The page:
So, now you know how the city of Jackson feels regarding the move to grab the airport.

Anonymous said...

First it was the airport. Now it is the PRVWSD. What are Mississippi conservatives up to? Don't they support limited government? Seems they want big government.Mississippi conservative leaders want to expand the long arm of big government. They ought to practice what they preach. Fat chance!

Anonymous said...

What is stopping annexation? I live in Ridgeland and we did! It won't stop my lease fee but Ridgeland provides city services other than water!

Anonymous said...

I would be against taking the fees from water use and depositing it into the general fund where it could be spent on other things away from the Reservoir. This is definitely flawed bill that will likely hurt those living in around the Reservoir to be able to fund things like improvements and expansions.

I don't see a problem with the Airport Bill because it just creates a new oversight Board for the management of the Airport to make it better. All of the revenue still goes to the City of Jackson, so they will not lose any of the revenue that they receive for today or the future.

As for Jackson itself, I really believe that their embattled Council needs to step away from the oversight of the water and sewer. I would be very interested to see if the Legislature ever would consider creating a separate Water and Sewer Board for the City's Water and Wastewater Facilities. Maybe then action on improvements to correct the many issues with both the water and sewer can finally be done and the City can stop being the butt of so many jokes regarding the handling of their systems.

Anonymous said...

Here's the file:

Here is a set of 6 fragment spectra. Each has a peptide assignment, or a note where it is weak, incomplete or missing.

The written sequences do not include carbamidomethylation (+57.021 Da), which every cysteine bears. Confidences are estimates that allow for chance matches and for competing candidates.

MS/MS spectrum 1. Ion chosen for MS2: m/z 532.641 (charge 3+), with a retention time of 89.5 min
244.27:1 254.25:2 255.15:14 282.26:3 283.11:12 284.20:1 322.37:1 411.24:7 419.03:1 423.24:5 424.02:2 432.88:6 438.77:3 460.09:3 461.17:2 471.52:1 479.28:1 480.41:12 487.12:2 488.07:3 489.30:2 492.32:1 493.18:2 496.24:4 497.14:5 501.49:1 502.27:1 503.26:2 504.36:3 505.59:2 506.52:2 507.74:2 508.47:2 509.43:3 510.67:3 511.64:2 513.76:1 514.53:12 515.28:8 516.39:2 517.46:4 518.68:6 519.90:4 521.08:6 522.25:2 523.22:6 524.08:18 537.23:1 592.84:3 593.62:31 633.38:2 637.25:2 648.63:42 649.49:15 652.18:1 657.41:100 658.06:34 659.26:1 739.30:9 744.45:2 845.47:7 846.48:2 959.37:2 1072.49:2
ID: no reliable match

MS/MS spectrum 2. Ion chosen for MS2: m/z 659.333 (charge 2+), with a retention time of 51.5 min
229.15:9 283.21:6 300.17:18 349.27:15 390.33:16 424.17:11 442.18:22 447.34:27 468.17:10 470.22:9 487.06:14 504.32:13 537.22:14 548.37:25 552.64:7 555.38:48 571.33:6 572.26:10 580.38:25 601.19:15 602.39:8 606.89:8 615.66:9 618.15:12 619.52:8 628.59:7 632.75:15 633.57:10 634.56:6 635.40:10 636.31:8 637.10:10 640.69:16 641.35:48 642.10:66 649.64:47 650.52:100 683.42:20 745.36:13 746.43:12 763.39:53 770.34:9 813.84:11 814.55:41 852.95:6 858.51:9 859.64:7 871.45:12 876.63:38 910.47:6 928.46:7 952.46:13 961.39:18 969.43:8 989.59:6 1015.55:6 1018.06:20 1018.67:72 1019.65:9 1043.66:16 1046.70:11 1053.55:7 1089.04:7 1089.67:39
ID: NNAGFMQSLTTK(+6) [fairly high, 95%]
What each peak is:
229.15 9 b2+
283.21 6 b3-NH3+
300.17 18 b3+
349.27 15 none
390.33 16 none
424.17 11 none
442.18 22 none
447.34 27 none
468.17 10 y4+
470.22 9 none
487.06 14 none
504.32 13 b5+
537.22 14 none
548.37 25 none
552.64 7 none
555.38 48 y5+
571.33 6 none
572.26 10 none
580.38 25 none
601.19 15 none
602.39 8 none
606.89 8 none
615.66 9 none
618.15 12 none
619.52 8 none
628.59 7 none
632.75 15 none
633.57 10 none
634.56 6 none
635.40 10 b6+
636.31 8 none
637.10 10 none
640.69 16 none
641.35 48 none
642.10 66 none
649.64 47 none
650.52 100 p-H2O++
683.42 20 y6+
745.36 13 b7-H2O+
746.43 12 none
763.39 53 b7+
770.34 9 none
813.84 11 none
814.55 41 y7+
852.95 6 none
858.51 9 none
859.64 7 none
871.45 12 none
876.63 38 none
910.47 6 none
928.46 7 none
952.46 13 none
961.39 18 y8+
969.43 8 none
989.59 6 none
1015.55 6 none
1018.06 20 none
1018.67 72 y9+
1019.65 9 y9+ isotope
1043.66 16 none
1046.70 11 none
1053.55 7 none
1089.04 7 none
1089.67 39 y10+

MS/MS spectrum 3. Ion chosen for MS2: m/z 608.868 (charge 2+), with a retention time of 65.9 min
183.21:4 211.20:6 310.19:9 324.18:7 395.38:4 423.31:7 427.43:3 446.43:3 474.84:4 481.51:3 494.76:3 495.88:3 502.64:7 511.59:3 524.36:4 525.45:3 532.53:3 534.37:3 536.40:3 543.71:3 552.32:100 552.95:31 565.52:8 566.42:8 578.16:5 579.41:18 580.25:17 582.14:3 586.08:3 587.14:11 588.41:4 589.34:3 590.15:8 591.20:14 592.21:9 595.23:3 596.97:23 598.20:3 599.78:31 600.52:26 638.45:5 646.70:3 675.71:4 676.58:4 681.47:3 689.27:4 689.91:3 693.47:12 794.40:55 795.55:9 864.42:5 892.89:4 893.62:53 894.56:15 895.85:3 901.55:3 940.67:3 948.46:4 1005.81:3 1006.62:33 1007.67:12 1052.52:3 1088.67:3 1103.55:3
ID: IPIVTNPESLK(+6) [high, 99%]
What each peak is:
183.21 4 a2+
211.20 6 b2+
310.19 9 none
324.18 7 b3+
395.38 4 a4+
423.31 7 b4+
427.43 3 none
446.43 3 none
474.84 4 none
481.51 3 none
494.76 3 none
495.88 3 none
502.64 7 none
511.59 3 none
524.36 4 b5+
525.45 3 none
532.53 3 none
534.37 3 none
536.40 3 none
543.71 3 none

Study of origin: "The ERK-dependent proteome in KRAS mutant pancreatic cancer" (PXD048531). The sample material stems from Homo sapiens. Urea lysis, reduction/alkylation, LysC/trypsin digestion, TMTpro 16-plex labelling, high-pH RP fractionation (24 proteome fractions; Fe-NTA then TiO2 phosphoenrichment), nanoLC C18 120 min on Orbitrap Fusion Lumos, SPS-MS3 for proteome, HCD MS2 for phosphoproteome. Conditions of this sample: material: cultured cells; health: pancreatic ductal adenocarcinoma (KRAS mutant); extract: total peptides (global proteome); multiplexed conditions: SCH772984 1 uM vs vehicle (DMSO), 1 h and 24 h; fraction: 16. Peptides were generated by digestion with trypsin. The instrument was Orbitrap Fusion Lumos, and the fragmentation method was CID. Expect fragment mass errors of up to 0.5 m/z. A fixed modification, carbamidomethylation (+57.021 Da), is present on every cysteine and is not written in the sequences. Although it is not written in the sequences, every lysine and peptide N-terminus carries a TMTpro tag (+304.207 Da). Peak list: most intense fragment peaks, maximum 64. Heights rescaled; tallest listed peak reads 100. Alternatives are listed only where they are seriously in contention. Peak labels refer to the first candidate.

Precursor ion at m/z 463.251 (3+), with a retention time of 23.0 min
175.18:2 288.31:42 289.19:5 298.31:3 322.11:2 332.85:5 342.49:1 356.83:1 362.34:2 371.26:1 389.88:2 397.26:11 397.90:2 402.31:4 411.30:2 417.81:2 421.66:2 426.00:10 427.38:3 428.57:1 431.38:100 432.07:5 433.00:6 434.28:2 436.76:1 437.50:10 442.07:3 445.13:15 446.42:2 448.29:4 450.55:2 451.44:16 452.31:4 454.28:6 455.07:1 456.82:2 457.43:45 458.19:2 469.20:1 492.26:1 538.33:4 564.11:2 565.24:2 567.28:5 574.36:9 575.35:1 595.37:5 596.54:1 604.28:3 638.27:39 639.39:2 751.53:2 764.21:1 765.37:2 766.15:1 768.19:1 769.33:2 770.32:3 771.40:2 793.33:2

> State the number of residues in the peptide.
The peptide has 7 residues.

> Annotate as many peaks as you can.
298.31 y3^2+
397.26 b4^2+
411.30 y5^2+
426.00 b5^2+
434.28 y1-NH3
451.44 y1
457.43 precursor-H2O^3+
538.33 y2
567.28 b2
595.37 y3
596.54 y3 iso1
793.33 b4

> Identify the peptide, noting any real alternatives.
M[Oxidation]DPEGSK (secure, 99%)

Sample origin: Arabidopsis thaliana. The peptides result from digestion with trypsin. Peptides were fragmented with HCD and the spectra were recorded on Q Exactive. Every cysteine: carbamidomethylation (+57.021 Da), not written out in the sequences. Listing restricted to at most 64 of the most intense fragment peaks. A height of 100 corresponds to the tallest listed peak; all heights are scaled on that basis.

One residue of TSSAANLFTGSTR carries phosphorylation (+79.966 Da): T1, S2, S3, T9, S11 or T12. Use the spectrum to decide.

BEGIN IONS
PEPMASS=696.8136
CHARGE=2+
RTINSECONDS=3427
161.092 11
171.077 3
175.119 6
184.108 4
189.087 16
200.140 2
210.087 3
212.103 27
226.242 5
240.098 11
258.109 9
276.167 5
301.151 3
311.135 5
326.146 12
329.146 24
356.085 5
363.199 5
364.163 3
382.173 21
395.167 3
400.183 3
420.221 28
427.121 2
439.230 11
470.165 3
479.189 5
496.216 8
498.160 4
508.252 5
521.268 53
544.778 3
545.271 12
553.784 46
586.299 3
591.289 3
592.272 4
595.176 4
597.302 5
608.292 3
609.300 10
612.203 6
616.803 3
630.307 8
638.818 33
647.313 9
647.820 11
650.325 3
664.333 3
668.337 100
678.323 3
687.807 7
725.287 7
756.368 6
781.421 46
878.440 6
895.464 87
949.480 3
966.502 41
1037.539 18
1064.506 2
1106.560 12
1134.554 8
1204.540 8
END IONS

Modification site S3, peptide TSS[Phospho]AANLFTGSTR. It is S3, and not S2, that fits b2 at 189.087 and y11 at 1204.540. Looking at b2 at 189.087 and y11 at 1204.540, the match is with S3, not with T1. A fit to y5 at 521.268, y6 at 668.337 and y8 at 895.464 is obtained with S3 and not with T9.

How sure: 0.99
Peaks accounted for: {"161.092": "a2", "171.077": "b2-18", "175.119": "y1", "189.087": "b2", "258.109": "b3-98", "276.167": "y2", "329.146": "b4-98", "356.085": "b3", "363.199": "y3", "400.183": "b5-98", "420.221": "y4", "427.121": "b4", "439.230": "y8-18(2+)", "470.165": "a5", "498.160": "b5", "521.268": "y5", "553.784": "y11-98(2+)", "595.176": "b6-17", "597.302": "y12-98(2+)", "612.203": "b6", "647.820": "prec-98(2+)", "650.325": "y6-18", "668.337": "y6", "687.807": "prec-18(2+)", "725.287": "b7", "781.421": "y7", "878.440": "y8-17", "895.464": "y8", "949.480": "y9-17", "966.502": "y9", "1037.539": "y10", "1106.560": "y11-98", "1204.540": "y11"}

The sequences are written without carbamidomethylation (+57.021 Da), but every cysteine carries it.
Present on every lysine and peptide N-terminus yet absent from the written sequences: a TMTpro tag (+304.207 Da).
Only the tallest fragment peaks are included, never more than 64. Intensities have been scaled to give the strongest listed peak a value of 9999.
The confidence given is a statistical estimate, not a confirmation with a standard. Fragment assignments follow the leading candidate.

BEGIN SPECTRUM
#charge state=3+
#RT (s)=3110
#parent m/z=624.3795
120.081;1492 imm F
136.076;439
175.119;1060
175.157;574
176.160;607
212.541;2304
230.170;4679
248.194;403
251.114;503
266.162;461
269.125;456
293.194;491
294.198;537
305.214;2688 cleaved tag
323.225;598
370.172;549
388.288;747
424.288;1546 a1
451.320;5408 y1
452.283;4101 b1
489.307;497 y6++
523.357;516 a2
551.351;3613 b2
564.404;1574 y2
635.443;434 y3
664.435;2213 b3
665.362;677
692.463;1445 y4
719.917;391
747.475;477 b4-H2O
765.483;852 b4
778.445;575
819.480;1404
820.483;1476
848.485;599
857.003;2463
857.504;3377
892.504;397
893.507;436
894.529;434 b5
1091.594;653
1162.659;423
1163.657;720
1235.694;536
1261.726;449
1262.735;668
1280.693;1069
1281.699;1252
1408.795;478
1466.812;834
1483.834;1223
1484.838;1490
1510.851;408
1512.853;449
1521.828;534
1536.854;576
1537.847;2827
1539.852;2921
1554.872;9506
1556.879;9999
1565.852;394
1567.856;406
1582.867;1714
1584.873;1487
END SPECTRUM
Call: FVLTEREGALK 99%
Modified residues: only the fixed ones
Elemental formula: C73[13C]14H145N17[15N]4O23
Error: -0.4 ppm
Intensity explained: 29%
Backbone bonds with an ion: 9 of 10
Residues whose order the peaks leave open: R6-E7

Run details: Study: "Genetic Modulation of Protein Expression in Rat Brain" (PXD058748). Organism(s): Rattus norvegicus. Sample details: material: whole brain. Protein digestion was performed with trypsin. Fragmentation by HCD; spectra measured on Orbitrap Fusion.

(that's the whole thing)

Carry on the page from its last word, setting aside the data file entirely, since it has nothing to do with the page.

Sounds like an excellent way to screw up something that has been working for 50+ years. Establishment conservatives at work. And they wonder why "we the people" are backing Trump?

Anonymous said...

The bill is an amazing proposal with great consequences for thousands of lease holders. Amazing because there was no public notice or public hearings or public input. Action like this seem routine in Rankin County, but are exceptionally gross at the state level.

Owen Taylor said...

During the Albertson's controversy 20 odd years ago I kept asking the "Republican leadership" in this area why the reservoir area wasn't incorporated and why they weren't pushing for it. People kept saying taxes would go up. I think local county officials didn't want to give up power to a municipality, too.

So now there's at least a possibility that reservoir residents will have to lobby the legislature for necessary budget funds. How much higher taxes would have been is debatable, anyway, but at least this part of the county would have been able to stand on its own.

As it worked out, Flowood lapped up the prime real estate needed for a tax base when it incorporated areas along Lakeland Drive.

How ironic.

Speaking as a Democrat -- and one of the few people commenting on this site who never hides behind "Anonymous" -- I've got to admit I've enjoyed seeing the Republican Party devolve on such a wide basis. Chickens have come home to roost. Donald Trump and these power grabs in the legislature are symptoms of bigger problems.